● Data Storage/Data Management Critical to care
A comprehensive approach to data management in a hospital environment. By Jim Beagle
ospital data is some of the most critical data to manage, yet it’s unwieldy due to its complex- ity and volume. Data growth in hospitals has escalated in recent years, accelerated by the
move to eliminate paper and convert patient records into electronic fi les. Government mandates, including meaning- ful use and HIPAA/HITECH, have increased the urgency of this conversion as organizations seek to enable more benefi ts in patient care from the use of electronic data. T ey also hope to gain cost-savings advantages from centralized management of data. In practice, however, the complexity of hospital data systems presents some unique challenges and constraints, which tend to undermine these benefi ts. T is combination of factors has brought health IT organizations under increasing pressure to fi nd better methods for data management that fi t the unique requirements of healthcare environments. T e data found in the electronic healthcare record (EHR) today spans many types, including data from healthcare information systems (HIS), radiologic systems (RIS) such as picture archiving and communication system (PACS) imaging applications, structured and unstructured fi les, and scanned documents. Even back-offi ce application data, such as email messages, are part of the patient record and must be managed as such. A better method for data management in hospitals, therefore, must be one that enables management of all types of hospital data.
The key requirements of hospital applications in data management Each hospital application has unique requirements for
data availability and performance workfl ow, which must be considered when selecting a data-management approach. In the past, many hospital applications – notably PACS applications – tended to operate on their own. T is allowed departments to manage data for their particular application in isolation. However, the data generated by department-level applications has grown to the point that this approach is no longer practical. A recent trend is for healthcare IT to start
12 June 2013
Jim Beagle is president and CEO, BridgeHead Software. For more on
BridgeHead Software: www.rsleads. com/306ht-201
to transition under central management what had previously been isolated, departmental applications. T e intention of centralizing management is in part to obtain cost advantages in storage. In addition, more mature data-management approaches are possible. However, fi nding an approach to data management that can unify storage and data while still supporting the unique requirement of each type of hospital application is a tough challenge for most teams. T e importance of ensuring that the data-management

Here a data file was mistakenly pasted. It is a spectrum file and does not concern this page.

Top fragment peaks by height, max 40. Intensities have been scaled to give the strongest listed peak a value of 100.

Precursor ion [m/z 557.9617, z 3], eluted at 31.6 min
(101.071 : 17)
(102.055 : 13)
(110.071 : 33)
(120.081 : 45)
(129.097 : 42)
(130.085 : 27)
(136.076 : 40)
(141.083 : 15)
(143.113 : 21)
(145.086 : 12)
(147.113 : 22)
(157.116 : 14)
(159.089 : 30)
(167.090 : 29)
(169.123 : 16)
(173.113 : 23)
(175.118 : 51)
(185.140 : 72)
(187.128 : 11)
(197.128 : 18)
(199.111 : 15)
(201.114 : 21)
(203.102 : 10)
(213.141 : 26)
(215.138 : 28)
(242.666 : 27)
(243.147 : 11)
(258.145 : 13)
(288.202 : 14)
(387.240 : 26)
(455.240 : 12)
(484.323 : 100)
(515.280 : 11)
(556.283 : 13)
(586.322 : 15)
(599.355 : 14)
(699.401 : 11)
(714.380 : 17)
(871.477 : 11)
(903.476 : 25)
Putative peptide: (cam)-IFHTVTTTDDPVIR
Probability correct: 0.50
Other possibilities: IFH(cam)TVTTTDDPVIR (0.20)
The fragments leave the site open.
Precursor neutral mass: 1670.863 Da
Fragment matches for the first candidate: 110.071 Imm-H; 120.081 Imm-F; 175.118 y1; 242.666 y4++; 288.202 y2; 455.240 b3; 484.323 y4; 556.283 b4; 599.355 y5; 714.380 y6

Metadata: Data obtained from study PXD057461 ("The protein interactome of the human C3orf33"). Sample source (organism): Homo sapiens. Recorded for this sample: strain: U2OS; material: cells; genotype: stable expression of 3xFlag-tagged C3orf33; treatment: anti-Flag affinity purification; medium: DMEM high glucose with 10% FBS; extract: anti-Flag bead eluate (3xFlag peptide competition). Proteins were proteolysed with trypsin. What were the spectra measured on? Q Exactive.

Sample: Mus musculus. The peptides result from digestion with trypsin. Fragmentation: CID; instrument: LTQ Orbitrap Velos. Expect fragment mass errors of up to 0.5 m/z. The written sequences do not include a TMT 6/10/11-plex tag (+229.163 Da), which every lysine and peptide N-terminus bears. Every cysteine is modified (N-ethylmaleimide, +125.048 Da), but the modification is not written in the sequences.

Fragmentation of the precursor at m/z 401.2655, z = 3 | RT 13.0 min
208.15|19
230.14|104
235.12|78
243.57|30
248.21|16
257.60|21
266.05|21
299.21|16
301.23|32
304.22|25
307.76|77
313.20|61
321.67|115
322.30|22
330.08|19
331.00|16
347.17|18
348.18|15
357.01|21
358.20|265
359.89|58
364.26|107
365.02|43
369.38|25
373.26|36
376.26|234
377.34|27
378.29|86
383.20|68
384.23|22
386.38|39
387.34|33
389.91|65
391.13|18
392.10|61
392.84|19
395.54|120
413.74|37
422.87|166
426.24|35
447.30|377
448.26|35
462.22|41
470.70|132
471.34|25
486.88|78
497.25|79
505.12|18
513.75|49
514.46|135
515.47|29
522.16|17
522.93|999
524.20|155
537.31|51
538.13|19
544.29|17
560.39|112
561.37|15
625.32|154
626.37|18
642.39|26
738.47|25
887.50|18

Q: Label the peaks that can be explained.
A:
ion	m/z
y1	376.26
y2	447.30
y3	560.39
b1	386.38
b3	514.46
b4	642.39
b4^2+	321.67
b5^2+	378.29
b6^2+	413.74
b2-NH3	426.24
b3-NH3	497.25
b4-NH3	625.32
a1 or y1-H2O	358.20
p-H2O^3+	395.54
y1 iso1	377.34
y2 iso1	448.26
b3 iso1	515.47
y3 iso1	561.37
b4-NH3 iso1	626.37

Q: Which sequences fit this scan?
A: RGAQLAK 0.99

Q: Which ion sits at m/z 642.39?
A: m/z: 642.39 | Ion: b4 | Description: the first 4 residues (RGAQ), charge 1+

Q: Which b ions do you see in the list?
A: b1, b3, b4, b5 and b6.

approach selected is appropriate for each of the hospital ap- plications must not be underestimated. T e productivity of clinicians depends on application performance and workfl ow. Also, clinicians cannot tolerate any loss of clinical data nor extended recovery periods, as they risk patient care. A suffi cient approach to healthcare data management must off er methods for data protection – purpose-built to integrate with individual hospital applications, yet unifi ed to operate in concert across a centralized storage environment.
Sustained data growth adds unsustainable cost and administrative burden in hospital environments T e move to digital information as a replacement for paper
is responsible for the creation of terabytes of new data every year at healthcare organizations of all sizes. A typical com- munity hospital in 2013, for example, has multiple terabytes of data under management. T is fi gure is expected to increase exponentially from year to year. All of this data not only costs more to store, it also takes
more time to manage than traditional approaches allow. Tradi- tional backup on its own is no longer possible to accomplish in available windows. Even when data can be protected, recovery times take too long to be tolerated and data retention is hard or impossible to manage. Lacking better alternatives, many health IT organizations
have resorted to short-term tactical placement of more storage systems – to at least get the data stored – and have delayed strategic decisions on better approaches to data management. However, this short-term approach is not sustainable: At some point in the near future, the increasing cost of storage will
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